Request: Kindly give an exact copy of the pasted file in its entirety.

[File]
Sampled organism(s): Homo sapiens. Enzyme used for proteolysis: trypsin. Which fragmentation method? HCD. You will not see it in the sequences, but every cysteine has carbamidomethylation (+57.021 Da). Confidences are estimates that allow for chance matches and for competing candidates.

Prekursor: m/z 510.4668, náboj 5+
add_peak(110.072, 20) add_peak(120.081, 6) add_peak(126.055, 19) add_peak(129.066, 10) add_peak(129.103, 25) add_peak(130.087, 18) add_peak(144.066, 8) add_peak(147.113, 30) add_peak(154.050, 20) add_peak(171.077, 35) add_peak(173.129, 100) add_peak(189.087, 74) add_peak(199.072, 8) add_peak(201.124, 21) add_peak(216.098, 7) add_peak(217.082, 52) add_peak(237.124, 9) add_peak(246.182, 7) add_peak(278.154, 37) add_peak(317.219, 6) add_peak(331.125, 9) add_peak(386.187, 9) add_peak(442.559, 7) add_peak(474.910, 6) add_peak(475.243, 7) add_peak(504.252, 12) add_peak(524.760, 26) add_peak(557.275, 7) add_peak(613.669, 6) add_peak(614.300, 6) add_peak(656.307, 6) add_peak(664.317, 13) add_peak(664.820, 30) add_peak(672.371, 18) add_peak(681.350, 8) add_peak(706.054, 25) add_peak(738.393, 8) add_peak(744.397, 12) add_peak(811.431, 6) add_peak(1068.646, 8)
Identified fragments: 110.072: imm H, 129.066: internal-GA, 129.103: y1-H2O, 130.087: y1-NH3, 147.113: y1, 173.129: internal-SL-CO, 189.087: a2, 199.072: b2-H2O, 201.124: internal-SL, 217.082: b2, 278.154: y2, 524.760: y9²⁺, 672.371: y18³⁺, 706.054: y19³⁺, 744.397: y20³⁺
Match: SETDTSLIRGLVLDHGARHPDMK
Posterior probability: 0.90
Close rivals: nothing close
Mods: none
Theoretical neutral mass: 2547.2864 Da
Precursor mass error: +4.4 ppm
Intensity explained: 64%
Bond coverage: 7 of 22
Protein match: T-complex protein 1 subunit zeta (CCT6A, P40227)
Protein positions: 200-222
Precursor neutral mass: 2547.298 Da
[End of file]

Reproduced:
Sampled organism(s): Homo sapiens. Enzyme used for proteolysis: trypsin. Which fragmentation method? HCD. You will not see it in the sequences, but every cysteine has carbamidomethylation (+57.021 Da). Confidences are estimates that allow for chance matches and for competing candidates.

Prekursor: m/z 510.4668, náboj 5+
add_peak(110.072, 20) add_peak(120.081, 6) add_peak(126.055, 19) add_peak(129.066, 10) add_peak(129.103, 25) add_peak(130.087, 18) add_peak(144.066, 8) add_peak(147.113, 30) add_peak(154.050, 20) add_peak(171.077, 35) add_peak(173.129, 100) add_peak(189.087, 74) add_peak(199.072, 8) add_peak(201.124, 21) add_peak(216.098, 7) add_peak(217.082, 52) add_peak(237.124, 9) add_peak(246.182, 7) add_peak(278.154, 37) add_peak(317.219, 6) add_peak(331.125, 9) add_peak(386.187, 9) add_peak(442.559, 7) add_peak(474.910, 6) add_peak(475.243, 7) add_peak(504.252, 12) add_peak(524.760, 26) add_peak(557.275, 7) add_peak(613.669, 6) add_peak(614.300, 6) add_peak(656.307, 6) add_peak(664.317, 13) add_peak(664.820, 30) add_peak(672.371, 18) add_peak(681.350, 8) add_peak(706.054, 25) add_peak(738.393, 8) add_peak(744.397, 12) add_peak(811.431, 6) add_peak(1068.646, 8)
Identified fragments: 110.072: imm H, 129.066: internal-GA, 129.103: y1-H2O, 130.087: y1-NH3, 147.113: y1, 173.129: internal-SL-CO, 189.087: a2, 199.072: b2-H2O, 201.124: internal-SL, 217.082: b2, 278.154: y2, 524.760: y9²⁺, 672.371: y18³⁺, 706.054: y19³⁺, 744.397: y20³⁺
Match: SETDTSLIRGLVLDHGARHPDMK
Posterior probability: 0.90
Close rivals: nothing close
Mods: none
Theoretical neutral mass: 2547.2864 Da
Precursor mass error: +4.4 ppm
Intensity explained: 64%
Bond coverage: 7 of 22
Protein match: T-complex protein 1 subunit zeta (CCT6A, P40227)
Protein positions: 200-222
Precursor neutral mass: 2547.298 Da